appears to ask, "Which Row?" Select
row 1. The dialog disappears. The row data are
now in a memory buffer. Go back to the menu
under Edit and select Paste Row. Again,
the question is asked, "Which Row?"
Select row 2. After selecting you will see the
pitch and velocity values transfer to row 2.
We can now do the same for row 3. The data for
row 1 are still in the memory buffer, so all
we have to do is go back to Edit select Paste
Row and select row 3. All three rows now have pitch
and velocity data.
and live interaction
Now that we have
all three rows filled up with data, the fun can
begin! Un-mute rows 2 and 3 using the [F2] and
[F3] keys (or select the rows so they are highlighted
on the Pulsar screen). All three rows are now
active. Now press the space bar. All three rows
should be playing. However, they are identical
as we copied the same information to all the
To create variation,
use the [F4], [F5], and [F6] keys to toggle between
the different playing modes that Pulsar offers.
These include FWD (forward), shuttle (back and
forth), reverse, and random (which I call algorithmic
mode). You can also use the mouse for selection
as all three rows have these modes displayed
on the Pulsar screen.
One of the most
fun and interactive parts of Pulsar is the transposition
function. This makes use of the numeric keypad:
Keys for transposing
during play: - for 1-9
semitones and [(], [)], [/] for
10, 11, 12 semitones. Also the [Enter] key does the octave
keypad 0 for
back to no offset.
is playing, press any of the ten keys. Using
this method you can change keys so Pulsar is
not static. This idea came from Dr T products
such as Tunesmith and Fingers, which make use
of this method, so the tradition continues.
- Tempo change
With the new
version of Pulsar, you can now set the tempo
to 999! This makes for some really fast sequences!
There are several ways to adjust the tempo.
The easiest way is to use the [+] and [-] keys on
the numeric keypad. Another way is to use the mouse.
On the transport bar, (under Global) is tempo,
which you can click on with the mouse and adjust
to a desired value.
are global adjustments. Pulsar also allows you
to adjust tempo for each row, a function not
found on most software analog sequencer simulators.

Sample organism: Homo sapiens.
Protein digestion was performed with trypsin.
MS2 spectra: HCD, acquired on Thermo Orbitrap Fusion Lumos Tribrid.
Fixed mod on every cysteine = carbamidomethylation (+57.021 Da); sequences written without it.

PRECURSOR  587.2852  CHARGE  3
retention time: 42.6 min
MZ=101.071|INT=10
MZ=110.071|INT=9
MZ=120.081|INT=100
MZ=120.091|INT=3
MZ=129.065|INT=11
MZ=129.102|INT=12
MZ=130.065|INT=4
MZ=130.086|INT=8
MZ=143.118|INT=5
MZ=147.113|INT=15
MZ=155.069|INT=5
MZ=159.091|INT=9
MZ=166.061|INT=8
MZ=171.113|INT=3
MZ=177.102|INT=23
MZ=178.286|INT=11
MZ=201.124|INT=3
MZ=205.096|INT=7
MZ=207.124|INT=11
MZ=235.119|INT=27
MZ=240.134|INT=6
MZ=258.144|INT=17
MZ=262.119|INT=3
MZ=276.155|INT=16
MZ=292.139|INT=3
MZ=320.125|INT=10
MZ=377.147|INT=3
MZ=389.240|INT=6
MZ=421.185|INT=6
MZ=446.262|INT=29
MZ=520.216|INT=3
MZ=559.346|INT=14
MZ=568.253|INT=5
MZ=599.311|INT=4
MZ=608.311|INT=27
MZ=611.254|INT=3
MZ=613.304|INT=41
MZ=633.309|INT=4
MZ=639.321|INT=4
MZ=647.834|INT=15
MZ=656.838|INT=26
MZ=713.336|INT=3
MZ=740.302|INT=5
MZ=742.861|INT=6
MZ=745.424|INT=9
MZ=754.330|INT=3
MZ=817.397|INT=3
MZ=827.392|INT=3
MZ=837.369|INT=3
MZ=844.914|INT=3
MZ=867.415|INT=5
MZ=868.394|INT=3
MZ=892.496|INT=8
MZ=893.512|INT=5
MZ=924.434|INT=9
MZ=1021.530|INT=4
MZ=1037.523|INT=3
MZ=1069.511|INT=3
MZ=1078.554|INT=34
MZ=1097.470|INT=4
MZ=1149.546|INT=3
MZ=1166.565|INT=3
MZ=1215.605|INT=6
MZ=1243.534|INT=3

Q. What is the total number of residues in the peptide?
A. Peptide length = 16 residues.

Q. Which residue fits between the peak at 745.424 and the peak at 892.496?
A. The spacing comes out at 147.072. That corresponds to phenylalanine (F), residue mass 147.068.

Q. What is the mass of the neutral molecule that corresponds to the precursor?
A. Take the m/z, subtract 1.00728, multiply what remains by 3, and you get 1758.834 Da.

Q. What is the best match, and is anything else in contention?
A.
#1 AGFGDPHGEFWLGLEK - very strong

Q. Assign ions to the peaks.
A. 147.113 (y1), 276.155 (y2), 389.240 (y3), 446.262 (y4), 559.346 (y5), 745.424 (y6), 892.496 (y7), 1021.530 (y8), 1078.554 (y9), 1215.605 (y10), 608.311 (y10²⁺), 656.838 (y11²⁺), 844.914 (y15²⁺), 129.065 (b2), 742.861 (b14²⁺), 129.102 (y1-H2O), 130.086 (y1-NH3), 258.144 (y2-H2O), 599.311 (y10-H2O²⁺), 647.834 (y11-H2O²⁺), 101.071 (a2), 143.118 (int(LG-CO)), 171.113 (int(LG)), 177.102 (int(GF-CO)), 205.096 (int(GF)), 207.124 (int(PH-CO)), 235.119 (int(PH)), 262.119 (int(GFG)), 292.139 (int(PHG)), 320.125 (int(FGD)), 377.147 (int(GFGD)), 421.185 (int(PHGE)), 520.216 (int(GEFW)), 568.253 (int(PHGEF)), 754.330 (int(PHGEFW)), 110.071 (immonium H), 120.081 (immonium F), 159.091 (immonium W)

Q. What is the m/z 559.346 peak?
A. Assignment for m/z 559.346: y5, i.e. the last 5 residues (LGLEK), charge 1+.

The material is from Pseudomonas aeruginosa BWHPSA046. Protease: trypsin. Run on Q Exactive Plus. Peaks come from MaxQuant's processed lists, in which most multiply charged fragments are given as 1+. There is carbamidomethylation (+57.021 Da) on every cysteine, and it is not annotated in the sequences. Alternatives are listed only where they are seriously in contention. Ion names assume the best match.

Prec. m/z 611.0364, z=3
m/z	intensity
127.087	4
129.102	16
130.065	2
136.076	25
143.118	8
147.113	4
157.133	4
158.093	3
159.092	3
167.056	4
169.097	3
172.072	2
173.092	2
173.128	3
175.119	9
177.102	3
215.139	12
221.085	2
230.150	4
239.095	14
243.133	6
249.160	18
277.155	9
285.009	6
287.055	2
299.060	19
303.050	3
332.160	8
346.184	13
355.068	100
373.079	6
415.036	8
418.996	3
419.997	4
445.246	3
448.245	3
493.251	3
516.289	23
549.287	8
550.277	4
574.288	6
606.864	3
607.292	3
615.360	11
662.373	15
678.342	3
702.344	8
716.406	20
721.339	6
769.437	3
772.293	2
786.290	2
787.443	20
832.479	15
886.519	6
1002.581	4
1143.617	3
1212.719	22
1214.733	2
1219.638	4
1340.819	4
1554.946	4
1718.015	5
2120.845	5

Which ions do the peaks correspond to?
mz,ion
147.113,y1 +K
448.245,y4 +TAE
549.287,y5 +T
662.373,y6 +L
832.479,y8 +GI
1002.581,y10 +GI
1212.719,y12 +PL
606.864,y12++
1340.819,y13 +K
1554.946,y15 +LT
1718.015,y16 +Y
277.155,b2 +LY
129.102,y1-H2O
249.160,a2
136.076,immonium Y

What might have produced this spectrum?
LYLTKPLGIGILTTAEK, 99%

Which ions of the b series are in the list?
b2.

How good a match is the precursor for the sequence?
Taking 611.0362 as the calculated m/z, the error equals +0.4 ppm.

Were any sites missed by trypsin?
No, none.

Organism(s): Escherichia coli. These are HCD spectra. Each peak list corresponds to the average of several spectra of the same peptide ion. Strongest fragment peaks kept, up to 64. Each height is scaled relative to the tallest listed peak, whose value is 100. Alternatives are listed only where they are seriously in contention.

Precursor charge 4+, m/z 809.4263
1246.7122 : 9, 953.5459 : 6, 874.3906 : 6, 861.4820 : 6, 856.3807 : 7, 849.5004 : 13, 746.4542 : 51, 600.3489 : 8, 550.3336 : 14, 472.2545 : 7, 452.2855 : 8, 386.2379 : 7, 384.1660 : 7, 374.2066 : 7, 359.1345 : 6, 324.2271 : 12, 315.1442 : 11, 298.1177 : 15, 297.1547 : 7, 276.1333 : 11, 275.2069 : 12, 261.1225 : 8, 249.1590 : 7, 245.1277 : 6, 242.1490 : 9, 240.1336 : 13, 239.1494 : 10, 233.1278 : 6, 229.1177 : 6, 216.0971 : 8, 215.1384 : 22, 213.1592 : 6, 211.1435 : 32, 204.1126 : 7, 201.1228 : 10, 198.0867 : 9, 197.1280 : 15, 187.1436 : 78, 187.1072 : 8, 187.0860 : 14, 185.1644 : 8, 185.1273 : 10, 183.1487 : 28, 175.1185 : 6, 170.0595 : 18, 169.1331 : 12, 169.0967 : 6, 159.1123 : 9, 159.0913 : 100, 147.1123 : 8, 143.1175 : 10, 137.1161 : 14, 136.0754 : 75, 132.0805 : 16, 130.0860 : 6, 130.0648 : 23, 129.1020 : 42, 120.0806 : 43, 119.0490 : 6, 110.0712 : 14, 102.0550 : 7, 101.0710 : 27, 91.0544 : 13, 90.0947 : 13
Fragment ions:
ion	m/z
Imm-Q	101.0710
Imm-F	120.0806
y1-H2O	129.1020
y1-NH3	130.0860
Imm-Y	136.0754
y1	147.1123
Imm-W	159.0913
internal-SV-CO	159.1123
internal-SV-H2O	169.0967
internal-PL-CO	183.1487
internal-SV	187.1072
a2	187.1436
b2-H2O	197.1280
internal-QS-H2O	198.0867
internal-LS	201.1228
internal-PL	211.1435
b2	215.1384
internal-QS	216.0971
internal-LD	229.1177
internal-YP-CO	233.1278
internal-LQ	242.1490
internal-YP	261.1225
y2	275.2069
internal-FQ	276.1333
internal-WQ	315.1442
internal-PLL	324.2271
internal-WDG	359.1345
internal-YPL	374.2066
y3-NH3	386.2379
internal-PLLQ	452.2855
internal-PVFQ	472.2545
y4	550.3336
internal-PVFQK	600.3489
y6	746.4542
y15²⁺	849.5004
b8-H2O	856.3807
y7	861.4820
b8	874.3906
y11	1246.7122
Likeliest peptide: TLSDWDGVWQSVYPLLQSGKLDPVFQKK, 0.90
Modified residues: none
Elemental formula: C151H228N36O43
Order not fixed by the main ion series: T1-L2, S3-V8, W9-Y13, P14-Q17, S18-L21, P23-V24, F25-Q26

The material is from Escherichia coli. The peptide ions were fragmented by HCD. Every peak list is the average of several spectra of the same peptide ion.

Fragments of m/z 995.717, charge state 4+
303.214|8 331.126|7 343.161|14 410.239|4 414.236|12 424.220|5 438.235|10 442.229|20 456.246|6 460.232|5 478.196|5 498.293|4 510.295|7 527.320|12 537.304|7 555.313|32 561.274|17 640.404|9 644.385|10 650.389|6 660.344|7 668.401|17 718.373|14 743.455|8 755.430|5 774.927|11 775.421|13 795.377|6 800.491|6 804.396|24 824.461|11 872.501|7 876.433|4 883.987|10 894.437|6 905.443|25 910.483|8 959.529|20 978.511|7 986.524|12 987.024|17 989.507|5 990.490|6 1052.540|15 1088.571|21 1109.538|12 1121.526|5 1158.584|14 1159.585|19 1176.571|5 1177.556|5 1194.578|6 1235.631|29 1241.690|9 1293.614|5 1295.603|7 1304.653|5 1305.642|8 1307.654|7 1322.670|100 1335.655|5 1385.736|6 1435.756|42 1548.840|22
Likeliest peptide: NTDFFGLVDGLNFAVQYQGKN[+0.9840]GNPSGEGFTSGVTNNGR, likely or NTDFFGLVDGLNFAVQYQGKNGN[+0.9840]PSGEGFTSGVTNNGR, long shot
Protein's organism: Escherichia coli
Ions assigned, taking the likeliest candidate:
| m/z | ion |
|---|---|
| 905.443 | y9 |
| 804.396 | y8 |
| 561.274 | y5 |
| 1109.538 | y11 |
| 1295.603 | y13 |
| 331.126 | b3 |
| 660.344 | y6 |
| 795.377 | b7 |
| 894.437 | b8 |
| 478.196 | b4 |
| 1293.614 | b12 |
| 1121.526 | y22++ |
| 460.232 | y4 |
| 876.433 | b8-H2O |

This can create polyrhythmic music. To try this
and to make it sound musical, set the tempos
100 BPM apart from each other. Example: Row
1: 120, Row 2: 220, Row 3: 320.
is to set them in small numbers offset from
each other. This creates a MIDI echo effect,
which can be quite effective. Try this: Mute
row 3, so only rows 1 and 2 will play. Put both
rows on FWD (forward) mode as well as the same
patch (try a tuned percussive sound like a
marimba or vibraphone: patch 9 on a General
MIDI module). Set the global tempo to 160. On
Row 2, go to the tempo parameter and change
it to 165. Press the space bar to start Pulsar.
You will hear a MIDI echo effect called "doubling"
which is very much used in Tangerine Dream's
music. A very nice effect.
- Patch change
Each row has
a patch change dialog which is activated by
clicking on the "P:" on the far right of each
row. Whatever values you enter there will be
sent as patch change commands. This enables
each row to have a completely different sound.
- MIDI channel
While this may
not be as obvious, there are many things you
can do with MIDI channel change. If you have
several MIDI modules, you can set them up with
different sounds, so by changing the MIDI channel
parameters you are also changing the sounds.
Another application is to use Pulsar to generate
percussion patterns by changing one or two rows
to channel 10 (or whatever channel you use
for percussion) while leaving one row open for
a bass pattern. Good possibilities here.
- Control rows
Now we come to
an interesting part of Pulsar and that is the
control rows, which can be used for further
timbre variations in the music using "continuous
controller" messages. These include volume,
panning, sustain pedal, modulation wheel, after-touch... Of course,
your synth needs to be able to
receive these types of messages to be effective.
Stop Pulsar if
it is playing. On row one, click on the first
step of the control row. A dialog will appear
with selections of the most used continuous
controllers (CCs). For the sake of this tutorial,
select Pan. You will see the number